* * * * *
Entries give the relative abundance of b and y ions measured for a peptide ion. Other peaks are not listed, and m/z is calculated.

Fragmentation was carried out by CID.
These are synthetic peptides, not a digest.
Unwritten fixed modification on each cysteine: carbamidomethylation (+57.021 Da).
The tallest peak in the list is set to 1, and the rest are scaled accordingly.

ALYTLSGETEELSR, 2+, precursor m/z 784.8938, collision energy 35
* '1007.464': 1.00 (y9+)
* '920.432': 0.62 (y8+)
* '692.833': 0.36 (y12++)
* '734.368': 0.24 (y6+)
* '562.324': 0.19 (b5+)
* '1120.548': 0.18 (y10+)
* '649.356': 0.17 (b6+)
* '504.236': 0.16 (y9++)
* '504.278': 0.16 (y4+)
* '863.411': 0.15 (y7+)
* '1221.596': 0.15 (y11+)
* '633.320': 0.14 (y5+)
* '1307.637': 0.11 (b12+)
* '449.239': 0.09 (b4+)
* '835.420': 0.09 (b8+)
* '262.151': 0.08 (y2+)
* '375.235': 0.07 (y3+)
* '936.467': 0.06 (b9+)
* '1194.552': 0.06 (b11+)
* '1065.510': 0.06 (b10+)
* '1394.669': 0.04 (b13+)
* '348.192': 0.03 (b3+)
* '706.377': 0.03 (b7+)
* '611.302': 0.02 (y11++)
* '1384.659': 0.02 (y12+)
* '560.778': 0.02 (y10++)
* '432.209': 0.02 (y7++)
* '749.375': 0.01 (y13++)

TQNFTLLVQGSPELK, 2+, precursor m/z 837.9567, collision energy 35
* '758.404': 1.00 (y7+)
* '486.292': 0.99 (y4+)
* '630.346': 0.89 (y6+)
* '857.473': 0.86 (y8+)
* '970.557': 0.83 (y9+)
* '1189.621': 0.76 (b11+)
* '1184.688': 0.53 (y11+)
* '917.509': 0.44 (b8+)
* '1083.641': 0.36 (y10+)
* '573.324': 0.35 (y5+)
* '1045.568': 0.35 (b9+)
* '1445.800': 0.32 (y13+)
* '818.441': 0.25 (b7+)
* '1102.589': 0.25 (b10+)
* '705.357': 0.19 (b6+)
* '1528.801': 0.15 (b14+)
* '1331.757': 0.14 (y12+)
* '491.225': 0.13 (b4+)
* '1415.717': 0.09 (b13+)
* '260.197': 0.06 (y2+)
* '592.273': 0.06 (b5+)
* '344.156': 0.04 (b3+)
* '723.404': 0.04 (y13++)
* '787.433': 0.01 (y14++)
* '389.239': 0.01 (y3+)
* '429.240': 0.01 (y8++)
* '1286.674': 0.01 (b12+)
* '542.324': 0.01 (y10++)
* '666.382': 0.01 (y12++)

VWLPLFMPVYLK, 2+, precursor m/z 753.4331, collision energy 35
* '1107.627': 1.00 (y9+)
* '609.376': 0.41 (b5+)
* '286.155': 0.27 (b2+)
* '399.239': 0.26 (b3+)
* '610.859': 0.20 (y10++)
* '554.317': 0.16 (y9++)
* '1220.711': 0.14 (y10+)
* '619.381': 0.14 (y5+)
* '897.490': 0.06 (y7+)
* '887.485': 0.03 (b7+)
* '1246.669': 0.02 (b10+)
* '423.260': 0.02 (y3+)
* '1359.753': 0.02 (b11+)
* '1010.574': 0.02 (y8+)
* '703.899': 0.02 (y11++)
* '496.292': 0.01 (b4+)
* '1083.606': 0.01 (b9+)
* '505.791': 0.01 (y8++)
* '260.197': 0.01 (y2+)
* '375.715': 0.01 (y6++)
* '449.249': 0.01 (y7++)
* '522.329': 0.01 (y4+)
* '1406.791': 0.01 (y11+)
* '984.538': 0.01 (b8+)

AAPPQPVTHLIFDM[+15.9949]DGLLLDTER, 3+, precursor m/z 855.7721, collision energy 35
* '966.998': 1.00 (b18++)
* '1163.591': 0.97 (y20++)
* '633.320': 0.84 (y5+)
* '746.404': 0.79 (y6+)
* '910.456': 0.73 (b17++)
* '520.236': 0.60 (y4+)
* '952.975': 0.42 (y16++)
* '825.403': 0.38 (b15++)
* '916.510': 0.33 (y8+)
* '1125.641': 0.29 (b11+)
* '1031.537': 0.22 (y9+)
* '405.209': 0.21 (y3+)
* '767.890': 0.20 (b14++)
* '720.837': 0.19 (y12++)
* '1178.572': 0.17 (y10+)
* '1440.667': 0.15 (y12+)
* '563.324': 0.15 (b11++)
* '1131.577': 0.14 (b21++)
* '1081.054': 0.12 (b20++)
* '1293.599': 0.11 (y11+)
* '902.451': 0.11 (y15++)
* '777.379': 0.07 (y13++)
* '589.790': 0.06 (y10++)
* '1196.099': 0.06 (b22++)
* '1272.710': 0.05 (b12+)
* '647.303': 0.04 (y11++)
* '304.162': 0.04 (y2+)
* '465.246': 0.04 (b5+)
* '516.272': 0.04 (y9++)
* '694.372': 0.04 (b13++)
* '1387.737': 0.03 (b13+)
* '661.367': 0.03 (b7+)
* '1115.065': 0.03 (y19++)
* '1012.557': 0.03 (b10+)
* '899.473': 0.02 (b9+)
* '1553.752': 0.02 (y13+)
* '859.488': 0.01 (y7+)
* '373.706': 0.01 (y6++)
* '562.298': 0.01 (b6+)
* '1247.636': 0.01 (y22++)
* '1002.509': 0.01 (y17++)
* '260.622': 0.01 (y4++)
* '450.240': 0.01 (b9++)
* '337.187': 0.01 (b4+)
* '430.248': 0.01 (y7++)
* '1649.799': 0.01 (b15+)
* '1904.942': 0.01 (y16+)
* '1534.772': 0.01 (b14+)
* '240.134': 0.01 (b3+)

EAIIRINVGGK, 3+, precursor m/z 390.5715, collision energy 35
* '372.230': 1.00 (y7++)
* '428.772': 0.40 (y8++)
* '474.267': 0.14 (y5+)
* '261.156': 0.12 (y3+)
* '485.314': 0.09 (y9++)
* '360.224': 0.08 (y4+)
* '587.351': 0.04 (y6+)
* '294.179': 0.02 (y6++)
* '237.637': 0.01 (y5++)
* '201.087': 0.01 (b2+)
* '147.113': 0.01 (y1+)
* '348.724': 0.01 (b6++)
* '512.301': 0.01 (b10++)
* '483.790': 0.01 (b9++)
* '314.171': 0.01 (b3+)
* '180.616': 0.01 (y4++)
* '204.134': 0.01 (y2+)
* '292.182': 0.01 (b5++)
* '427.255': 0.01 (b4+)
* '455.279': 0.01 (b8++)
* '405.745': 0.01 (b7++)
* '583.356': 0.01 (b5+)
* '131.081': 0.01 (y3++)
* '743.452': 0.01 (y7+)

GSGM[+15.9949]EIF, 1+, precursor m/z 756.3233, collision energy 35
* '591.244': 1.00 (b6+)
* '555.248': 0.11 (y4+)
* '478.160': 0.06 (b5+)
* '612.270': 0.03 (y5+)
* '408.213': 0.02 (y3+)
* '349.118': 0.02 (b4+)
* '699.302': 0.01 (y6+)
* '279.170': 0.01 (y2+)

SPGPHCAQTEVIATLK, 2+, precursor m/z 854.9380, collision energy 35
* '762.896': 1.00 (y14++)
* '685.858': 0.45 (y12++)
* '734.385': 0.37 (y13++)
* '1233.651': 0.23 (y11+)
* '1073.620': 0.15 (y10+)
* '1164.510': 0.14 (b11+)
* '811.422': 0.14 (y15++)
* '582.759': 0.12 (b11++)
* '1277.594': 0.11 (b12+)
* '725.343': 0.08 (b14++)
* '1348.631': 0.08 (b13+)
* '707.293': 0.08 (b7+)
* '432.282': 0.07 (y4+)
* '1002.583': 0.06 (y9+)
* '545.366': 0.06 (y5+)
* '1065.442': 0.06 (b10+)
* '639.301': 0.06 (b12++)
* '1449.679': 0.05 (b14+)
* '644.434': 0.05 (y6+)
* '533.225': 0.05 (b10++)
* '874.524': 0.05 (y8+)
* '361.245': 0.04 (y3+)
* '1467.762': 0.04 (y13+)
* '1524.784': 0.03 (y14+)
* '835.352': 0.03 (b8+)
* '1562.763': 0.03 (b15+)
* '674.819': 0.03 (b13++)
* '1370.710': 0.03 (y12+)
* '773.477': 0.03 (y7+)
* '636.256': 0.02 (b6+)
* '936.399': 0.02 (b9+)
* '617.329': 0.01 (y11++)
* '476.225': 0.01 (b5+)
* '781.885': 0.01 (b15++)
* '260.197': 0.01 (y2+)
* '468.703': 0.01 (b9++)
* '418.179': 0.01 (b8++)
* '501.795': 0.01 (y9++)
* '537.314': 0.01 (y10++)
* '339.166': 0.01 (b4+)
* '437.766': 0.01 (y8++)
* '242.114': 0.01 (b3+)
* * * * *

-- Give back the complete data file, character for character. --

Entries give the relative abundance of b and y ions measured for a peptide ion. Other peaks are not listed, and m/z is calculated.

Fragmentation was carried out by CID.
These are synthetic peptides, not a digest.
Unwritten fixed modification on each cysteine: carbamidomethylation (+57.021 Da).
The tallest peak in the list is set to 1, and the rest are scaled accordingly.

ALYTLSGETEELSR, 2+, precursor m/z 784.8938, collision energy 35
* '1007.464': 1.00 (y9+)
* '920.432': 0.62 (y8+)
* '692.833': 0.36 (y12++)
* '734.368': 0.24 (y6+)
* '562.324': 0.19 (b5+)
* '1120.548': 0.18 (y10+)
* '649.356': 0.17 (b6+)
* '504.236': 0.16 (y9++)
* '504.278': 0.16 (y4+)
* '863.411': 0.15 (y7+)
* '1221.596': 0.15 (y11+)
* '633.320': 0.14 (y5+)
* '1307.637': 0.11 (b12+)
* '449.239': 0.09 (b4+)
* '835.420': 0.09 (b8+)
* '262.151': 0.08 (y2+)
* '375.235': 0.07 (y3+)
* '936.467': 0.06 (b9+)
* '1194.552': 0.06 (b11+)
* '1065.510': 0.06 (b10+)
* '1394.669': 0.04 (b13+)
* '348.192': 0.03 (b3+)
* '706.377': 0.03 (b7+)
* '611.302': 0.02 (y11++)
* '1384.659': 0.02 (y12+)
* '560.778': 0.02 (y10++)
* '432.209': 0.02 (y7++)
* '749.375': 0.01 (y13++)

TQNFTLLVQGSPELK, 2+, precursor m/z 837.9567, collision energy 35
* '758.404': 1.00 (y7+)
* '486.292': 0.99 (y4+)
* '630.346': 0.89 (y6+)
* '857.473': 0.86 (y8+)
* '970.557': 0.83 (y9+)
* '1189.621': 0.76 (b11+)
* '1184.688': 0.53 (y11+)
* '917.509': 0.44 (b8+)
* '1083.641': 0.36 (y10+)
* '573.324': 0.35 (y5+)
* '1045.568': 0.35 (b9+)
* '1445.800': 0.32 (y13+)
* '818.441': 0.25 (b7+)
* '1102.589': 0.25 (b10+)
* '705.357': 0.19 (b6+)
* '1528.801': 0.15 (b14+)
* '1331.757': 0.14 (y12+)
* '491.225': 0.13 (b4+)
* '1415.717': 0.09 (b13+)
* '260.197': 0.06 (y2+)
* '592.273': 0.06 (b5+)
* '344.156': 0.04 (b3+)
* '723.404': 0.04 (y13++)
* '787.433': 0.01 (y14++)
* '389.239': 0.01 (y3+)
* '429.240': 0.01 (y8++)
* '1286.674': 0.01 (b12+)
* '542.324': 0.01 (y10++)
* '666.382': 0.01 (y12++)

VWLPLFMPVYLK, 2+, precursor m/z 753.4331, collision energy 35
* '1107.627': 1.00 (y9+)
* '609.376': 0.41 (b5+)
* '286.155': 0.27 (b2+)
* '399.239': 0.26 (b3+)
* '610.859': 0.20 (y10++)
* '554.317': 0.16 (y9++)
* '1220.711': 0.14 (y10+)
* '619.381': 0.14 (y5+)
* '897.490': 0.06 (y7+)
* '887.485': 0.03 (b7+)
* '1246.669': 0.02 (b10+)
* '423.260': 0.02 (y3+)
* '1359.753': 0.02 (b11+)
* '1010.574': 0.02 (y8+)
* '703.899': 0.02 (y11++)
* '496.292': 0.01 (b4+)
* '1083.606': 0.01 (b9+)
* '505.791': 0.01 (y8++)
* '260.197': 0.01 (y2+)
* '375.715': 0.01 (y6++)
* '449.249': 0.01 (y7++)
* '522.329': 0.01 (y4+)
* '1406.791': 0.01 (y11+)
* '984.538': 0.01 (b8+)

AAPPQPVTHLIFDM[+15.9949]DGLLLDTER, 3+, precursor m/z 855.7721, collision energy 35
* '966.998': 1.00 (b18++)
* '1163.591': 0.97 (y20++)
* '633.320': 0.84 (y5+)
* '746.404': 0.79 (y6+)
* '910.456': 0.73 (b17++)
* '520.236': 0.60 (y4+)
* '952.975': 0.42 (y16++)
* '825.403': 0.38 (b15++)
* '916.510': 0.33 (y8+)
* '1125.641': 0.29 (b11+)
* '1031.537': 0.22 (y9+)
* '405.209': 0.21 (y3+)
* '767.890': 0.20 (b14++)
* '720.837': 0.19 (y12++)
* '1178.572': 0.17 (y10+)
* '1440.667': 0.15 (y12+)
* '563.324': 0.15 (b11++)
* '1131.577': 0.14 (b21++)
* '1081.054': 0.12 (b20++)
* '1293.599': 0.11 (y11+)
* '902.451': 0.11 (y15++)
* '777.379': 0.07 (y13++)
* '589.790': 0.06 (y10++)
* '1196.099': 0.06 (b22++)
* '1272.710': 0.05 (b12+)
* '647.303': 0.04 (y11++)
* '304.162': 0.04 (y2+)
* '465.246': 0.04 (b5+)
* '516.272': 0.04 (y9++)
* '694.372': 0.04 (b13++)
* '1387.737': 0.03 (b13+)
* '661.367': 0.03 (b7+)
* '1115.065': 0.03 (y19++)
* '1012.557': 0.03 (b10+)
* '899.473': 0.02 (b9+)
* '1553.752': 0.02 (y13+)
* '859.488': 0.01 (y7+)
* '373.706': 0.01 (y6++)
* '562.298': 0.01 (b6+)
* '1247.636': 0.01 (y22++)
* '1002.509': 0.01 (y17++)
* '260.622': 0.01 (y4++)
* '450.240': 0.01 (b9++)
* '337.187': 0.01 (b4+)
* '430.248': 0.01 (y7++)
* '1649.799': 0.01 (b15+)
* '1904.942': 0.01 (y16+)
* '1534.772': 0.01 (b14+)
* '240.134': 0.01 (b3+)

EAIIRINVGGK, 3+, precursor m/z 390.5715, collision energy 35
* '372.230': 1.00 (y7++)
* '428.772': 0.40 (y8++)
* '474.267': 0.14 (y5+)
* '261.156': 0.12 (y3+)
* '485.314': 0.09 (y9++)
* '360.224': 0.08 (y4+)
* '587.351': 0.04 (y6+)
* '294.179': 0.02 (y6++)
* '237.637': 0.01 (y5++)
* '201.087': 0.01 (b2+)
* '147.113': 0.01 (y1+)
* '348.724': 0.01 (b6++)
* '512.301': 0.01 (b10++)
* '483.790': 0.01 (b9++)
* '314.171': 0.01 (b3+)
* '180.616': 0.01 (y4++)
* '204.134': 0.01 (y2+)
* '292.182': 0.01 (b5++)
* '427.255': 0.01 (b4+)
* '455.279': 0.01 (b8++)
* '405.745': 0.01 (b7++)
* '583.356': 0.01 (b5+)
* '131.081': 0.01 (y3++)
* '743.452': 0.01 (y7+)

GSGM[+15.9949]EIF, 1+, precursor m/z 756.3233, collision energy 35
* '591.244': 1.00 (b6+)
* '555.248': 0.11 (y4+)
* '478.160': 0.06 (b5+)
* '612.270': 0.03 (y5+)
* '408.213': 0.02 (y3+)
* '349.118': 0.02 (b4+)
* '699.302': 0.01 (y6+)
* '279.170': 0.01 (y2+)

SPGPHCAQTEVIATLK, 2+, precursor m/z 854.9380, collision energy 35
* '762.896': 1.00 (y14++)
* '685.858': 0.45 (y12++)
* '734.385': 0.37 (y13++)
* '1233.651': 0.23 (y11+)
* '1073.620': 0.15 (y10+)
* '1164.510': 0.14 (b11+)
* '811.422': 0.14 (y15++)
* '582.759': 0.12 (b11++)
* '1277.594': 0.11 (b12+)
* '725.343': 0.08 (b14++)
* '1348.631': 0.08 (b13+)
* '707.293': 0.08 (b7+)
* '432.282': 0.07 (y4+)
* '1002.583': 0.06 (y9+)
* '545.366': 0.06 (y5+)
* '1065.442': 0.06 (b10+)
* '639.301': 0.06 (b12++)
* '1449.679': 0.05 (b14+)
* '644.434': 0.05 (y6+)
* '533.225': 0.05 (b10++)
* '874.524': 0.05 (y8+)
* '361.245': 0.04 (y3+)
* '1467.762': 0.04 (y13+)
* '1524.784': 0.03 (y14+)
* '835.352': 0.03 (b8+)
* '1562.763': 0.03 (b15+)
* '674.819': 0.03 (b13++)
* '1370.710': 0.03 (y12+)
* '773.477': 0.03 (y7+)
* '636.256': 0.02 (b6+)
* '936.399': 0.02 (b9+)
* '617.329': 0.01 (y11++)
* '476.225': 0.01 (b5+)
* '781.885': 0.01 (b15++)
* '260.197': 0.01 (y2+)
* '468.703': 0.01 (b9++)
* '418.179': 0.01 (b8++)
* '501.795': 0.01 (y9++)
* '537.314': 0.01 (y10++)
* '339.166': 0.01 (b4+)
* '437.766': 0.01 (y8++)
* '242.114': 0.01 (b3+)